The Egg has been doing a marvellous job recently, bringing some of the finest contemporary Celtic performers to Albany. Luka Bloom, Paul Brady and Maura O’Connell have all graced the small and cosy Swyer Theater stage in just the past six weeks. This time around the spotlight was on the incomparable Mary Black.
Possessing a sublime soprano voice, Black effortlessly navigated through the rich musical waters of Ireland’s traditional repertoire, as well as its more contemporary singer-songwriters offerings. Not unlike her former De Dannan band mate Maura O’Connell, Black has the uncanny ability to find, polish and interpret other people’s songs in a way that they become very much her own.
Black’s signature 1987 album, “By The Time It Gets Dark,” reached multi-platinum status, and its follow-up two years later, “No Frontiers,” established her as an international star thtroughout Europe, Japan and the United States. If you have heard Black sing even one song, you’ll understand why she has been considered (on both sides of the pond) Ireland’s pre-eminent songstress for more than two decades.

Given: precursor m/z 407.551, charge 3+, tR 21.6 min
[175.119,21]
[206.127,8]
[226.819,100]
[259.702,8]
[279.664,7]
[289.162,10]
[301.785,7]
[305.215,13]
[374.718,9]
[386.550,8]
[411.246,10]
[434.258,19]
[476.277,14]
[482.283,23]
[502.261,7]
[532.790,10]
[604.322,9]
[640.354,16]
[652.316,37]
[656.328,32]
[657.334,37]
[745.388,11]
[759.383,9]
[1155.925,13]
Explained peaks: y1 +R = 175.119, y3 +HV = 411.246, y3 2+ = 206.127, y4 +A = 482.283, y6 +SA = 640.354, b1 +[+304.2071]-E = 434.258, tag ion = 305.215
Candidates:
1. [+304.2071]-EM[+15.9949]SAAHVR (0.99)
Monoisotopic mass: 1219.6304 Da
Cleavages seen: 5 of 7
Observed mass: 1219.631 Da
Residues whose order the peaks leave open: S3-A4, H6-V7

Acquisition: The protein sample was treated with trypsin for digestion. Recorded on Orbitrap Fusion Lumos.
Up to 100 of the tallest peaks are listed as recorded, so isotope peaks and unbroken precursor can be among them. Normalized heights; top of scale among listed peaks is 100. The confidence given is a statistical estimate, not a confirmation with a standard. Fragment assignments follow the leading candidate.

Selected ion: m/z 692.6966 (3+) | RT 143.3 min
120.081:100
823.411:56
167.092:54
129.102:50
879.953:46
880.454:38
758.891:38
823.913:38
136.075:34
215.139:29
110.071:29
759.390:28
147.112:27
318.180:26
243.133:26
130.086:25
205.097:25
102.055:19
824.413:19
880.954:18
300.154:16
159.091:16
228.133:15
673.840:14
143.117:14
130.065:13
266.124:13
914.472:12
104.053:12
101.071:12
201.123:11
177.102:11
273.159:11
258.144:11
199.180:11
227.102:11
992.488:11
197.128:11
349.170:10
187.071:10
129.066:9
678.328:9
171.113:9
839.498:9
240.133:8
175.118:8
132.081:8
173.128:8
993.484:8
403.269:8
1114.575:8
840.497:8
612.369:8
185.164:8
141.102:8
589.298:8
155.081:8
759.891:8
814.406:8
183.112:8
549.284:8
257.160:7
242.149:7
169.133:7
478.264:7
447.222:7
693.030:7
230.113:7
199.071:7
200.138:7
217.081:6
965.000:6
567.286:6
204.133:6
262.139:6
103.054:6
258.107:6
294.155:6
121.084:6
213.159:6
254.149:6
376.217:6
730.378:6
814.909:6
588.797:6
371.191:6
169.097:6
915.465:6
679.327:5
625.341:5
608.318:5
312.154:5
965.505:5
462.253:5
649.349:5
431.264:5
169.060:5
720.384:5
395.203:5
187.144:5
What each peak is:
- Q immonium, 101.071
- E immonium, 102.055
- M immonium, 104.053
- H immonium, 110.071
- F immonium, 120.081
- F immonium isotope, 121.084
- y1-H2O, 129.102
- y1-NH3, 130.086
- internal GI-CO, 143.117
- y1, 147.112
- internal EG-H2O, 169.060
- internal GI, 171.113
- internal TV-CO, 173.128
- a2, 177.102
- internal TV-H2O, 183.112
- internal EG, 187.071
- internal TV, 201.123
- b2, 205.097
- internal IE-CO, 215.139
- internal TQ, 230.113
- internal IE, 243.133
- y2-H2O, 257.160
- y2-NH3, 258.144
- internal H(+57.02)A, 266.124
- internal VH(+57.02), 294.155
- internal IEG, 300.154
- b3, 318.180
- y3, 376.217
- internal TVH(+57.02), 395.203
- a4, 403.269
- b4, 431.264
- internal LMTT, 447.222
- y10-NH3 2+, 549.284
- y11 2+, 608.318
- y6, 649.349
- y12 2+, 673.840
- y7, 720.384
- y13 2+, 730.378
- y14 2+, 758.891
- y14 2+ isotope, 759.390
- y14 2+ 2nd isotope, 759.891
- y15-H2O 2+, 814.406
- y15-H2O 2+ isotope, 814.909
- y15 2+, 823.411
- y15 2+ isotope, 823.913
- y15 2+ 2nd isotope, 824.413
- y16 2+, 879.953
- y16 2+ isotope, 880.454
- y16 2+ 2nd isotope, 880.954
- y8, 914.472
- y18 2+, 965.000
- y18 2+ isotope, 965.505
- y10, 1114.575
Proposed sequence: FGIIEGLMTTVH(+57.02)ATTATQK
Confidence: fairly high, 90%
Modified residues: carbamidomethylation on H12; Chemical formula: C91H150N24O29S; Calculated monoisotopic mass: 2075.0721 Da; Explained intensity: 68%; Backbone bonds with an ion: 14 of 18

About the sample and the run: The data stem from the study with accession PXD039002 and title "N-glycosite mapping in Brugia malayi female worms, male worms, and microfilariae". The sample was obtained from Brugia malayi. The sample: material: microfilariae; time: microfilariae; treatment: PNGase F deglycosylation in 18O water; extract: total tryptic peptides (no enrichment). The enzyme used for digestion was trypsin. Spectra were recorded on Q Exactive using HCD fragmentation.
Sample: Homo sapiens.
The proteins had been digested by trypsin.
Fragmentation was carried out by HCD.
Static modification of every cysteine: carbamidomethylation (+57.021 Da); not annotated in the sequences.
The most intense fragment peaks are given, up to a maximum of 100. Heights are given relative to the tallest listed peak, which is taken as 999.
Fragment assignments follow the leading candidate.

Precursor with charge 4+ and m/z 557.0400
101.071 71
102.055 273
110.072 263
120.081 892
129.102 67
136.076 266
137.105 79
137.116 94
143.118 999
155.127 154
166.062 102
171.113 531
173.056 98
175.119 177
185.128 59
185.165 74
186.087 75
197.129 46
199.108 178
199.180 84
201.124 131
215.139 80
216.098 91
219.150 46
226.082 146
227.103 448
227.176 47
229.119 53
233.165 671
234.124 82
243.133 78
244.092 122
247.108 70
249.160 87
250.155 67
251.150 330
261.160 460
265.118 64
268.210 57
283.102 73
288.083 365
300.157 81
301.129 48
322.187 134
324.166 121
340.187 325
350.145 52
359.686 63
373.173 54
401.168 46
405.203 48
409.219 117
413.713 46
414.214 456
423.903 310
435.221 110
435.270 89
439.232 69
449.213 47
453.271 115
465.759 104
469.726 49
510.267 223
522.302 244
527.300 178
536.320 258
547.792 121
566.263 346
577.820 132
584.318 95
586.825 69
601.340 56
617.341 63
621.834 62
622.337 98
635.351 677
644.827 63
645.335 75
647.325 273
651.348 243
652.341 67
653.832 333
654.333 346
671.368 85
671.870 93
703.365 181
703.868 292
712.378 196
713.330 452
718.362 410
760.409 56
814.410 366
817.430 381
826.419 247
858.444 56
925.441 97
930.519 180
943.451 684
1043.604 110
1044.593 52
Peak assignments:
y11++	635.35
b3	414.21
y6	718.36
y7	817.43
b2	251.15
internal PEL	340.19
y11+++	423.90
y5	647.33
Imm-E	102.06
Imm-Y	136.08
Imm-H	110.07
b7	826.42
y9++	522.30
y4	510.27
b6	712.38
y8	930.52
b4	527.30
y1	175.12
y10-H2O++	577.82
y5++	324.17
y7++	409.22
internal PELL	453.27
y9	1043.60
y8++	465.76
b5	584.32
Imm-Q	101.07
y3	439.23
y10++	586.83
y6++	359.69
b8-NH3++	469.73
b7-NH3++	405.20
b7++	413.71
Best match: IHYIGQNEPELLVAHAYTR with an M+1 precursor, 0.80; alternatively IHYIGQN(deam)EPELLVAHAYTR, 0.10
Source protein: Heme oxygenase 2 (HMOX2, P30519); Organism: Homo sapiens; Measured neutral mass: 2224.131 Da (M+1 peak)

In Albany earlier this month, Mary Black and her five-piece band walked out on stage immediately following Roisin O’s (Rose O’Reilly) powerful opening set. Black looked around the theater with a smile and commented in her Irish brogue that it had been three years since she had last performed at The Egg.
Most of her concert’s repertoire was derived from her most recent recording, 2008’s double-CD, “25 Years, 25 Songs,” which celebrated her quarter-century as a performer. And all of them were performed beautifully at The Egg with the impassioned intensity that has become Black’s trademark.
Judging by the audience’s applause after every song, Mary Black was truly missed here in the Capital Region and will surely be warmly welcomed back when she returns in the future.
Review and photographs by Andrzej Pilarczyk